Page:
We have, as an industry, a once-in-a-generation chance to be able to “change the game” as far as health IT is concerned. The recently-enacted HITECH legislation (known more formally as the “Health Information Technology for Economic and Clinical Health Act”, signed into law by President Barack Obama as part of the “American Recovery and Reinvestment Act of 2009” offers unprecedented opportunities and funding for those opportunities, and we as an industry have to do everything we can to make sure these funds are spent optimally and this opportunity is not squandered with money going down a bureaucratic sinkhole.
As we dive into the legislation, we discover that many of the real potential opportunities for the transformation we have long been seeking lie at the State level. Health information exchange projects are a big piece of this and, in order to take advantage of these, there needs to be State matching funds, the ratio of which will increase as we move further into the future. The HITECH legislation also provides for state-level revolving loan funds to facilitate EHR adoption by a wide array of providers. Furthermore, the legislation establishes “Health IT Regional Extension Centers” which are anticipated to take the lead in providing technical assistance at the local level for a multitude of potential health IT projects.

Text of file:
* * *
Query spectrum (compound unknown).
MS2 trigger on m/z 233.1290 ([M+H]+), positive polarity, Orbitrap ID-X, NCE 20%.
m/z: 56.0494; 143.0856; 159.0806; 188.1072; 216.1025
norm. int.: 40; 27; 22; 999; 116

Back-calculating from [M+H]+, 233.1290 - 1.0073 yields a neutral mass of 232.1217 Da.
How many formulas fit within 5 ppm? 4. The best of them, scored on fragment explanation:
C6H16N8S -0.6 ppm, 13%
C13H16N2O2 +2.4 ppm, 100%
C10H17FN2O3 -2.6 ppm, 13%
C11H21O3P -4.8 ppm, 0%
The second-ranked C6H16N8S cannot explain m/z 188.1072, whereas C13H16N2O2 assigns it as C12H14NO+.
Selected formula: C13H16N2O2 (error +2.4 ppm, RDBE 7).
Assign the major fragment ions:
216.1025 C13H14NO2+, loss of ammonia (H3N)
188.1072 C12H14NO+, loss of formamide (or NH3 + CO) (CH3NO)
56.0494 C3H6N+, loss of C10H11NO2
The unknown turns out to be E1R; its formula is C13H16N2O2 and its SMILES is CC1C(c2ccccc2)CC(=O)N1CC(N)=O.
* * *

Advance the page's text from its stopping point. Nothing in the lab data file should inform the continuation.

I don’t think I am going too far out on a limb here to posit that State legislators are, for the most part, not optimally attuned to the best way to turn this money into real benefit for caregivers and society as a whole. They may want to, but without guidance from leaders on our side, monies can be expended on things that are perhaps, at the very least, ill-advised or, at the very most, destructive to our goal of bringing technology to bear on a grand scale to save lives and improve patient outcomes. This isn’t a result of malice or worse on anyone’s part; it is just that the people who are charged with disbursing the funds don’t live and breathe in the world that those funds are designed to benefit.
We as health IT professionals DO live in that world. We need to make sure our voices are heard in our State legislatures and that we position ourselves as subject matter experts on the world of health IT. This won’t be resisted at all by the legislators – rather, it will be welcomed, as they have an awful lot of their plate and they would like nothing more than to have reliable sources of information that they can call upon. We need to be highest on that list of “reliable sources” as it relates to health care in our respective states. We need to articulate the vision loud and clear (once we have finalized it in our own heads) and paint an easy-to-understand picture for our governmental leaders the benefits, not only to society, but to the State coffers, through better coordination and less erroneous payments or unnecessary payments for duplicative services. It will be a very, very long time – if ever – before we have another chance like this; we cannot blow this!
In New Jersey, we held a very successful legislative Advocacy Day this past Monday. Over 100 leaders from health care from across the State gathered to share their vision with State legislators and begin to build those relationships. You can more about that day here, in Kate Huvane Gamble’s blog on this site, and how we were able to pull off an event of this magnitude. This is just the beginning, though, we need to build on this and keep in front of those who will be charged with administering the HITECH funds at the State level because this is where we can make a profound difference!